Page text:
Hancock’s ‘tech revolution’ to include mandatory open standards


Matt Hancock has said a ‘tech revolution’ is coming as he outlines his plans for the use of digital technology in health and social care.

Outdated and obstructive NHS IT systems will become a thing of the past, the Secretary of State for Health and Social Care said, as he launched his technology vision.

Proposals in Hancock’s ‘The Future of Healthcare’ policy paper, described as his initial technology strategy, include ensuring there is a modern technology architecture in place; requiring all suppliers to adhere to common standards or cease to do business with the NHS; a commitment to commercial off the shelf technology; and allowing NHS organisations to choose to buy from any supplier that meets standards.

The document adds that “open standards, secure identity and interoperability” are crucial to the success of technology use in healthcare but adds “the gap between where we are and where we want to be is only getting bigger”.

In the document, Hancock also states digital services and IT systems which are used in the NHS will have to meet a clear set of open standards to ensure they can talk to each other and can be replaced when better technologies are created. The document talks of creating a plug and play architecture where any module can be swapped out, a far cry from the current mega-suite landscape characterised by customer de facto lock-in.

Such standards will be mandatory across the NHS and any system that does not meet them will be “phased out”.

The document also claims the government will look to end contracts with providers that do not understand these principles for the health and care sector, reiterating a stern warning he sent out to IT suppliers during his keynote speech at NHS Expo in September 2018.

There is also a reference to ready-made, off-the-shelf technologies that are available now.

The document says: “We should be using the best off-the-shelf technology where our needs are like everyone else’s, and not building bespoke solutions where they are not needed.”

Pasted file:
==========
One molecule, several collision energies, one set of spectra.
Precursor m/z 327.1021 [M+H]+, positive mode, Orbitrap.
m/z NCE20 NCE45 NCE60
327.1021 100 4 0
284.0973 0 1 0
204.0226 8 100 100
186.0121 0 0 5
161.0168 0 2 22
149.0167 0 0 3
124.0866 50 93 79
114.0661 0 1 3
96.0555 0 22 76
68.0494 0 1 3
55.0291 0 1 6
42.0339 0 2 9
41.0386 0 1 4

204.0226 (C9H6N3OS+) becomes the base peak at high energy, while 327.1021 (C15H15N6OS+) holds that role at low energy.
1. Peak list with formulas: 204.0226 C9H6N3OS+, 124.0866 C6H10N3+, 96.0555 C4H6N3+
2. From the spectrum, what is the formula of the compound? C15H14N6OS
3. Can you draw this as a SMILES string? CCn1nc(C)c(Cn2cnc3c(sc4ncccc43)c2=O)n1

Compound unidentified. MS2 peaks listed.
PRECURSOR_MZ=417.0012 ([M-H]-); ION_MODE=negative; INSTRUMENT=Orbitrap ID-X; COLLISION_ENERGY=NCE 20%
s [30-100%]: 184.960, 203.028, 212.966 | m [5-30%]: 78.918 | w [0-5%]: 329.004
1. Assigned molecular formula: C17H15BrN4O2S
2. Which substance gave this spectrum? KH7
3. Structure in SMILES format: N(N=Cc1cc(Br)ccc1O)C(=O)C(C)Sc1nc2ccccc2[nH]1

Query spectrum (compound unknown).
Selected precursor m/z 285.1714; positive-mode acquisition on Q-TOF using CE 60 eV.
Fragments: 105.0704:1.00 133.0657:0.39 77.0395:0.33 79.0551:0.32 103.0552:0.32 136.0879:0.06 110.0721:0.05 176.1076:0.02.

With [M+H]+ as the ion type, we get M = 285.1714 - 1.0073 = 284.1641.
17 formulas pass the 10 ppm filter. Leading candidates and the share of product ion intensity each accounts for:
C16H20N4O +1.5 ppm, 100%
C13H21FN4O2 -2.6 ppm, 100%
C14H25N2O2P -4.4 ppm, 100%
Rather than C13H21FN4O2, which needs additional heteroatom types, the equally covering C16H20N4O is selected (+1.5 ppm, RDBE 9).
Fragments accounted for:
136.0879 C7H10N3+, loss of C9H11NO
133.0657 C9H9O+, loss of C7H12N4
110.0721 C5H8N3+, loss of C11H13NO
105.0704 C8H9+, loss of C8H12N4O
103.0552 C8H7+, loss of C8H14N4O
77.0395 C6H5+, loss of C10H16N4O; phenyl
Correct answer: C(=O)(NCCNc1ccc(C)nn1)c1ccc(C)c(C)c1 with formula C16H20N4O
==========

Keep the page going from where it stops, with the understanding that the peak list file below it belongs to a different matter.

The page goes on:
Included in this commitment is the strongest message to date on moving NHS digital services en masse to the public cloud: “We start with the assumption that all our services should run in the public cloud with no more locally managed servers.”

Following the announcement of his plans, Hancock said: “The tech revolution is coming to the NHS. These robust standards will ensure that every part of the NHS can use the best technology to improve patient safety, reduce delays and speed up appointments.

“A modern technical architecture for the health and care service has huge potential to deliver better services and to unlock our innovations. We want this approach to empower the country’s best innovators — inside and outside the NHS — and we want to hear from staff, experts and suppliers to ensure our standards will deliver the most advanced health and care service in the world.”

Hancock’s initial technology vision has been launched alongside NHS Digital’s technology standards framework.

The standards will formalise the way IT systems talk to each other, to allow digital services to be built that cross organisational boundaries — for example, bridging the gap between primary and secondary care.

The aim is to allow local organisations to make the right technology choices for their area, whilst also maintaining appropriate and secure data access across the NHS.

Sarah Wilkinson, chief executive at NHS Digital, said: “Connected systems ensure that clinicians have immediate access to all relevant and appropriate patient data from all care providers and settings, and ensure that data is communicated between systems with absolute fidelity, eliminating misinformation and misunderstandings.

“In addition, we will increasingly be able to provide citizens and patients with direct and immediate access to their medical records.”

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